Wednesday, March 19, 2008

request: ask customers what they hate about you UPDATED


IT WAS the oddest experience. We visited two signficant customers yesterday and asked them to tell us (I'm paraphrasing here) what we do that sucks.

That we should put four people on a plane to go ask these questions was an original experience for me. That the customers would go so far as to complete a "scorecard" in advance of our visit, share the responses, and talk about how we can improve was another original experience.

But the big take-away for me - the one that still has me blinking - was how happy they were about it.

At the end of both calls, the sense was "there are areas where you can improve, but we're glad to be working with you."

As hard as it is, being honest with your customers about where you fall short, what you plan to do to not fall short, and setting expectations for how you're going to measure progress, these are all high-value activities.

My other big take-away was just how much customers value communication - about roadmaps, about new ways to use our products, about what they're going to be doing next. Neither customer asked for new features. Both customers asked for better dialog.

All of this is hugely ironic given that this happened the same day that customers were descending on Ning to "show their love". Who knows, maybe we're witnessing the start of something novel - a broad-based recognition of the essential value of treating your customers well. Woooo....scary.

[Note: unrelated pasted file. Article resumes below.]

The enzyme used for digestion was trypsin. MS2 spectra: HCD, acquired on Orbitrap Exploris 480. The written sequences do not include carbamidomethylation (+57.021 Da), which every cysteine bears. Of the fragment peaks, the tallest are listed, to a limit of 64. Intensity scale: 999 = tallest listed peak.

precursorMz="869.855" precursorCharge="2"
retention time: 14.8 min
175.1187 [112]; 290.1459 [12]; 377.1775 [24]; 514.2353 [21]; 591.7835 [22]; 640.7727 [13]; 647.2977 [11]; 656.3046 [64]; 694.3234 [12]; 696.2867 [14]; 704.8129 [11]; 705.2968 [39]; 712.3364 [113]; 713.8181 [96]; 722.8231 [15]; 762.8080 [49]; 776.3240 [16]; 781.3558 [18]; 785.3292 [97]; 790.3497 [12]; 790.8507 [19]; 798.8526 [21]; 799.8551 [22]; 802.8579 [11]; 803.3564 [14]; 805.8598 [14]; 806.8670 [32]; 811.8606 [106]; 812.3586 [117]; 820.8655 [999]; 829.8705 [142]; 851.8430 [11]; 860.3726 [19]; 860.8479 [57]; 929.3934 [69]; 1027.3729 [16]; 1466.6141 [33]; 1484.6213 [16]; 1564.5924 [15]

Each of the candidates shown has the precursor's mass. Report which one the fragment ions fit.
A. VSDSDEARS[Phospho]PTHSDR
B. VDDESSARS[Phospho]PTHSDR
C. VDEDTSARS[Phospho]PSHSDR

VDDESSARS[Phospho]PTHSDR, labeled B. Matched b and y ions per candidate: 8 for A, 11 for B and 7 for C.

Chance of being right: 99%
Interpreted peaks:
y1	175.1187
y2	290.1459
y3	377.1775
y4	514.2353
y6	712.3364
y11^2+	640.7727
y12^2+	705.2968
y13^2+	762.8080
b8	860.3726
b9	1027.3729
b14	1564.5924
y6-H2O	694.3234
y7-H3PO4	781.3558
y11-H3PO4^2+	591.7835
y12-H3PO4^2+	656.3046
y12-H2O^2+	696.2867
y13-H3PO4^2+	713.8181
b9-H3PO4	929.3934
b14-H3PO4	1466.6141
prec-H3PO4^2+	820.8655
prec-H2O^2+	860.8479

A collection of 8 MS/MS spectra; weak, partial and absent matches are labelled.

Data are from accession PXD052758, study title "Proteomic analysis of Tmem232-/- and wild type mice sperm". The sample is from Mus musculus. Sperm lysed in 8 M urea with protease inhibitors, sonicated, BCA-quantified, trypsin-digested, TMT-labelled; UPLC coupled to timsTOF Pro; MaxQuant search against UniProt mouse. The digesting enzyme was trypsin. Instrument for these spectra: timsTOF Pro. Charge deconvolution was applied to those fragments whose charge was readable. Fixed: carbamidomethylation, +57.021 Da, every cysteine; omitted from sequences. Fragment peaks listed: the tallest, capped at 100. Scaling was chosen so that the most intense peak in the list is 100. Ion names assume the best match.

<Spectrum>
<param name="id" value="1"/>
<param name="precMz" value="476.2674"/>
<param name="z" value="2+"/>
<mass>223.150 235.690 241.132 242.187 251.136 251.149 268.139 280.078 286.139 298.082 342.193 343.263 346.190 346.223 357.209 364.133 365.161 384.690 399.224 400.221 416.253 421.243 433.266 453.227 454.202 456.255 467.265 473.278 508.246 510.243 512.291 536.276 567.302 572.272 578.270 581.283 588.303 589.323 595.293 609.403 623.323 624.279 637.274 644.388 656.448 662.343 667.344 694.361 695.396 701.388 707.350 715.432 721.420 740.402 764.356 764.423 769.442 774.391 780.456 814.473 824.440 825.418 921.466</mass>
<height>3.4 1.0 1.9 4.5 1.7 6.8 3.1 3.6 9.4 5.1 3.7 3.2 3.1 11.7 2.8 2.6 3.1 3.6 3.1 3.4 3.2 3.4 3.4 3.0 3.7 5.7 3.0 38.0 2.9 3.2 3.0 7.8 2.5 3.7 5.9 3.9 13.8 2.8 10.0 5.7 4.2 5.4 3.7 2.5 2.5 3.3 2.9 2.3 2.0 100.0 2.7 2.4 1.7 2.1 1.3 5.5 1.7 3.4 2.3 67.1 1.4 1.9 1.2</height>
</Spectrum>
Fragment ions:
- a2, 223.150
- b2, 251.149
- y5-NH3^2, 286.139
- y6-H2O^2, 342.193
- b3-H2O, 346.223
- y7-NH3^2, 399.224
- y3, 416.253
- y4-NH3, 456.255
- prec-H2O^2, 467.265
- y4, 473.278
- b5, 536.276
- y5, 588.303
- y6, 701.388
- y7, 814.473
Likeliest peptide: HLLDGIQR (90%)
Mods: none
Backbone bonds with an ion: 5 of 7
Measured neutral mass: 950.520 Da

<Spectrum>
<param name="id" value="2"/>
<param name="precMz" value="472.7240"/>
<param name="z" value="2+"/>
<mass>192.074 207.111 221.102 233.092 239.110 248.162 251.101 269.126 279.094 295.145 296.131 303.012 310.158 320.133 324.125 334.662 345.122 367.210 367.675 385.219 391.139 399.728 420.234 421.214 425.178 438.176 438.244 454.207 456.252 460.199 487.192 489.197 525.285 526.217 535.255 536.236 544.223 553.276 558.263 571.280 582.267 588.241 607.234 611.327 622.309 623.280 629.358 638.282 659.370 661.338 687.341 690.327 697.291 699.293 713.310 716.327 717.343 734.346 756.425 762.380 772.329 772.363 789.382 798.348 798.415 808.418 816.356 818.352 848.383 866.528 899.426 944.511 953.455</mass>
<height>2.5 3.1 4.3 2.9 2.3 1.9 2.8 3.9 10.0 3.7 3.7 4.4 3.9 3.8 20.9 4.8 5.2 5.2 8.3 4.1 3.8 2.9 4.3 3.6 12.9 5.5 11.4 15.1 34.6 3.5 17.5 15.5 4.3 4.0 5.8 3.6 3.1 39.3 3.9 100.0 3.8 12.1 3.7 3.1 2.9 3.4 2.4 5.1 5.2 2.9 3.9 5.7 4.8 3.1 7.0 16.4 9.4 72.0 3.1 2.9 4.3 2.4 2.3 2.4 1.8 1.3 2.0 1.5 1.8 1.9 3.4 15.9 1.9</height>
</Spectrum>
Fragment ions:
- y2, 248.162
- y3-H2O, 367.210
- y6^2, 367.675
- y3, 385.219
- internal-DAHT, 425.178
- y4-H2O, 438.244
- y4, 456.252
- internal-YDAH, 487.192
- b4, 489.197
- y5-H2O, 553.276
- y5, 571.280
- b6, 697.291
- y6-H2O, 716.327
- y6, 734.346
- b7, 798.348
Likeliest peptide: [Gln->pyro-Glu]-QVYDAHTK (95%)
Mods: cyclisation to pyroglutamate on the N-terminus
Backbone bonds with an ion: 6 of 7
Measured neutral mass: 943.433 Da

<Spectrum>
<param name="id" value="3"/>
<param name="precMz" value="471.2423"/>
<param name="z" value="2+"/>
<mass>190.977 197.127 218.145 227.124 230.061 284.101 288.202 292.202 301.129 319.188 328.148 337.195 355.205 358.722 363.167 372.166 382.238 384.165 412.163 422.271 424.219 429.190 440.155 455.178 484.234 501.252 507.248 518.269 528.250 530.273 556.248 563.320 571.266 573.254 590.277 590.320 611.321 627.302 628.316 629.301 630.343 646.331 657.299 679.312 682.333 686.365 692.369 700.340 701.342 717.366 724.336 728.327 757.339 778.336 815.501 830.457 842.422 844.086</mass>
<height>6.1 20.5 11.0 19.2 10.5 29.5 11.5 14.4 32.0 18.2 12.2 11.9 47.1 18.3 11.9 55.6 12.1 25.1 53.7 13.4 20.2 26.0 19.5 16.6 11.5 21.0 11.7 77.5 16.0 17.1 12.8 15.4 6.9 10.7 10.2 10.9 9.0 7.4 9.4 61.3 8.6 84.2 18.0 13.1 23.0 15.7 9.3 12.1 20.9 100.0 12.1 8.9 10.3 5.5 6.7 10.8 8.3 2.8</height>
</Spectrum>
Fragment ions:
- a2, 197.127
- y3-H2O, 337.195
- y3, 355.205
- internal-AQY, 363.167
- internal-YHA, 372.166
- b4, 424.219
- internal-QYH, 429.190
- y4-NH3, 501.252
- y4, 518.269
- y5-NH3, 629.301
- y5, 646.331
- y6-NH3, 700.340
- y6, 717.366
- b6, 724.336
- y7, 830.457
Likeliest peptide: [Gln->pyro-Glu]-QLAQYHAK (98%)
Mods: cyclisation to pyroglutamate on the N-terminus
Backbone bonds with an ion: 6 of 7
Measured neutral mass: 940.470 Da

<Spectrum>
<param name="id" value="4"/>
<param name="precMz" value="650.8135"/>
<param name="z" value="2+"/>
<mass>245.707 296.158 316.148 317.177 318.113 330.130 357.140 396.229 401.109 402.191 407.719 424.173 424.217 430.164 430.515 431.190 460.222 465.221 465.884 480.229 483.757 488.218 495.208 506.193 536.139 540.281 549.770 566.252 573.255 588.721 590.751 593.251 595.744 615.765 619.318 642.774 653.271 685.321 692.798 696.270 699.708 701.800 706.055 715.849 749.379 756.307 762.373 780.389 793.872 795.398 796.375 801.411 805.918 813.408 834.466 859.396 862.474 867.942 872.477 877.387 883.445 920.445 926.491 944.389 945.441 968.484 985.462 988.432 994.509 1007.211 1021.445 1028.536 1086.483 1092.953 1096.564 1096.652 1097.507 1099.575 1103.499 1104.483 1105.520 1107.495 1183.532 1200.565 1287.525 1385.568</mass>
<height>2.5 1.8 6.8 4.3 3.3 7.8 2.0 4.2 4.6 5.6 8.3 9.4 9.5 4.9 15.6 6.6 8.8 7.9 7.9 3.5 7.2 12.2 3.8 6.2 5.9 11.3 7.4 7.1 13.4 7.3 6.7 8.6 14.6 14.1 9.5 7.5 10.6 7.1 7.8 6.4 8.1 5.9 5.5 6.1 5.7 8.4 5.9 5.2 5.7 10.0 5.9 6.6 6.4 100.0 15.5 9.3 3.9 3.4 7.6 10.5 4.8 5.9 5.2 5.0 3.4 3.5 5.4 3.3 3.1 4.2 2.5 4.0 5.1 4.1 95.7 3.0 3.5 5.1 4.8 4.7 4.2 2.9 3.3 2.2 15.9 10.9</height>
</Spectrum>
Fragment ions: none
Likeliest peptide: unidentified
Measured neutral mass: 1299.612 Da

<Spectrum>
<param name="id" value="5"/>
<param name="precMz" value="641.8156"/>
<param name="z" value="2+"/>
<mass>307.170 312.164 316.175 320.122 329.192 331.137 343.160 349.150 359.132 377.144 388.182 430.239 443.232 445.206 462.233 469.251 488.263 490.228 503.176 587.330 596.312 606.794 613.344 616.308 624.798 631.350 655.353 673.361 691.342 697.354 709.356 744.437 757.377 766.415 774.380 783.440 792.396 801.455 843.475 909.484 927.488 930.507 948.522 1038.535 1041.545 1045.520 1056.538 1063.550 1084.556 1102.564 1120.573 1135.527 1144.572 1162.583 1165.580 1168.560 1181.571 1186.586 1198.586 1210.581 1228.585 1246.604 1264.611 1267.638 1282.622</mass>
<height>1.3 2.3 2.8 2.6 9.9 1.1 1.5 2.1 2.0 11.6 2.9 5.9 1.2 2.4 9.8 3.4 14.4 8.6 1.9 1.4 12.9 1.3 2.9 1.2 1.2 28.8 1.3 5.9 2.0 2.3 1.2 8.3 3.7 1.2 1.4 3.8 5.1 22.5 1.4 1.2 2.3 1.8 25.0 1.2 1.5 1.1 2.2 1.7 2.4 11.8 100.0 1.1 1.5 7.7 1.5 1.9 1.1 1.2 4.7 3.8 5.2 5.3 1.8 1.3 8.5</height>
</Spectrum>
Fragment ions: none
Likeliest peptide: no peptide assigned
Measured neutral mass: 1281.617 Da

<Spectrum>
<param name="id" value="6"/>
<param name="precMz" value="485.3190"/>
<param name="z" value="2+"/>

UPDATE - The more your customers can trust you to listen, the more likely they are to talk.  In the two years since this was written I've found this single practice has meant more to me than any other, which is why I've dug it up to share with you again. As my personal guru told me today, "All your answers are out there in the marketplace waiting for you, so go out and get them."

NIHITO, neh?  Wakarimasu sensei.

(photo by Dave Walsh)
(original publication date: 2/16/06)

2 comments:

Roger L. Cauvin said...

Ironically, sometimes the most powerful way to improve relations and inspire confidence is to plead ignorance. Just the fact that you listen to their problems goes a long way towards convincing the customer that your product will solve the problems.

Gopal Shenoy said...

On numerous occasions, I have called customers to ask them for clarifications on the enhancement requests they send in. First of all, they were amazed that some one had ready their enhancement request and then second of all that someone was taking the time to call them to get more information.

On one or two occasions, I have called customers who had send us nastygrams using the enhancement request form. When I told them why I was calling, their first response was that they are really sorry for having send such a nastygram and when I assure them that I was calling only to find out what we can improve, they cannot believe that someone really wants to listen to them.

This is one of the easiest ways you can create great proponents of your company/product.